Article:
(Stewart, Fitzgerald, Pickard 13) Italy became the second allied country to join Bismarck’s alliance system. In 1882, Bismarck expanded the Dual Alliance to become the Triple Alliance by inviting Italy to join. Despite not being a strong military nation, Italy’s close friendship with Great Britain made it a significant member of the Alliance. Additionally, Great Britain and Germany were engaged in a conflict in North Africa due to their respective colonial aspirations.

Thus, it was an opportune moment to form an alliance with Great Britain in order to isolate France (Stewart, Fitzgerald, Pickard 14). Having Great Britain as a strong ally was advantageous for Germany. Bismarck’s subsequent objective to isolate France was Russia. In 1881, the Dreikaiserbund treaty was established as an agreement among Germany, Austria-Hungary, and Russia, pledging not to assist France, the fourth power.

However, in 1884, Russia refused to renew her membership in Dreikaiserbund, prompting the renewal of a treaty. Bismarck then engaged in discussions with Russia and entered into the Reinsurance Treaty, promising to maintain neutrality if a third party were to attack. Through this alliance and the completion of Bismarck’s alliance system, Germany ensured its position in the face of potential aggression from France. Bismarck adhered to his principle of being one of three.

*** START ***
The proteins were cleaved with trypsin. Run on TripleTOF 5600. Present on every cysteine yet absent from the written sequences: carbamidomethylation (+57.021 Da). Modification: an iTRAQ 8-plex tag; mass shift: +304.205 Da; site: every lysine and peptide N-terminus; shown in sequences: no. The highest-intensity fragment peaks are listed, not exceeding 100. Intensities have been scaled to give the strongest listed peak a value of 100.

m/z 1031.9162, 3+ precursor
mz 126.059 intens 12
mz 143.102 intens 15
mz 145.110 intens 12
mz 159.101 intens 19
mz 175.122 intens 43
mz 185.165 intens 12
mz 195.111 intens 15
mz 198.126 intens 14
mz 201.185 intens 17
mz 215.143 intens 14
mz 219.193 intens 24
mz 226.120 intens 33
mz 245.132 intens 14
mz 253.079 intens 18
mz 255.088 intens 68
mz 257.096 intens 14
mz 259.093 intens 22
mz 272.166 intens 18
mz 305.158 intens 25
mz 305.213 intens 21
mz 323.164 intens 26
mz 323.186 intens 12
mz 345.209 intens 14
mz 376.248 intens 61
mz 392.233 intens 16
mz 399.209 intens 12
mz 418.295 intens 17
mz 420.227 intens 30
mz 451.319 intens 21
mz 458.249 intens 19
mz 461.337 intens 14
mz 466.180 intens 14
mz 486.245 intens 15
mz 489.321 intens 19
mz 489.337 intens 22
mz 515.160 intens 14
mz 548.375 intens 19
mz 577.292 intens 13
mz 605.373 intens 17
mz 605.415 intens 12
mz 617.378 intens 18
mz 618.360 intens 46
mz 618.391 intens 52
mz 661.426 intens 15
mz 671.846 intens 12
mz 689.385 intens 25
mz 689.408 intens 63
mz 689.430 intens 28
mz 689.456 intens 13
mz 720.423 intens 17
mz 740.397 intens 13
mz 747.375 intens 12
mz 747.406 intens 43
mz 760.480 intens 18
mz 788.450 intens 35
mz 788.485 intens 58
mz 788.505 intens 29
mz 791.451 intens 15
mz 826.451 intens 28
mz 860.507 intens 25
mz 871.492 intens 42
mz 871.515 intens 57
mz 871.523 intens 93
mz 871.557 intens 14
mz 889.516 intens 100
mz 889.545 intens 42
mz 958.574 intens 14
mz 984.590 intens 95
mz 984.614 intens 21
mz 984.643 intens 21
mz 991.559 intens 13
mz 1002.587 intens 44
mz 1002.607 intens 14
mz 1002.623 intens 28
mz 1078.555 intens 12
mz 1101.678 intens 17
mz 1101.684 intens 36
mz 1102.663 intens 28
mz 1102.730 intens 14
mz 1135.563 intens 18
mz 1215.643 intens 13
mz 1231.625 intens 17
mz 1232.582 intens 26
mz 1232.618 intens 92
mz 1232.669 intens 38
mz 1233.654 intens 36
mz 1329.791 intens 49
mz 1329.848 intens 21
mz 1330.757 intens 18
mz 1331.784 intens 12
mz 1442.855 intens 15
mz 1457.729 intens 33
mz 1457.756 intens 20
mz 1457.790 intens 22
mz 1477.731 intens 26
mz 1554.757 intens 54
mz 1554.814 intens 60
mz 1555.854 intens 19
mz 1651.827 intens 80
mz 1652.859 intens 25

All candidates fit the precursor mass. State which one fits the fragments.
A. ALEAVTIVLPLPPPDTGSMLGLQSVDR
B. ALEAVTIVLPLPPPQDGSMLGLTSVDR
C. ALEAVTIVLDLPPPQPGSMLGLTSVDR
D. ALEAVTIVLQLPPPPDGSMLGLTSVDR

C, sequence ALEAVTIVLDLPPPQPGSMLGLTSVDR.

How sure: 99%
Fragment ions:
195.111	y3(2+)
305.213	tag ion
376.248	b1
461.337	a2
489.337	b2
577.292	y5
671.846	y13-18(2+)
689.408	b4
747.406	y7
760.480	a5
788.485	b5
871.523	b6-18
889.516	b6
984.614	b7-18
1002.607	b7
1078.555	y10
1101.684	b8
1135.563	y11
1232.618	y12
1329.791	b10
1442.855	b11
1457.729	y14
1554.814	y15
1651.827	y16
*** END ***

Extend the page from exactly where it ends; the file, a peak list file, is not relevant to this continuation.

In his statement, he expresses that no one desires to be in the minority. According to him, all politics can be simplified to the goal of being one of three, especially in a world governed by an unstable balance of five Powers. These five Powers consist of Britain, Germany, Austria-Hungary, Russia, and France. If Germany were one of two powers instead, it opens up the possibility for at least two other powers to form an alliance.

Bismarck achieved the dual role of second and third in command. His alliance system ensured Germany’s safety and dominant position in European politics (Pope 3). Nonetheless, in March 1890, Kaiser Wilhelm II dismissed Bismarck from his position as Chancellor. The crucial error made by Wilhelm was terminating the Reinsurance treaty with Russia.

When the treaty ended, Russia sought assistance from French financiers, presenting an excellent opportunity for France to break free from isolation. Both countries had financial and military needs, leading them to sign a military treaty in 1894. This treaty formed a Dual Alliance against the Triple Alliance.

According to Pope 7, J. F. V. Keiger stated that General de Boisdeffre was sent to Russia to engage in discussions with General Obruchev, who is the Chief of the Russian General Staff.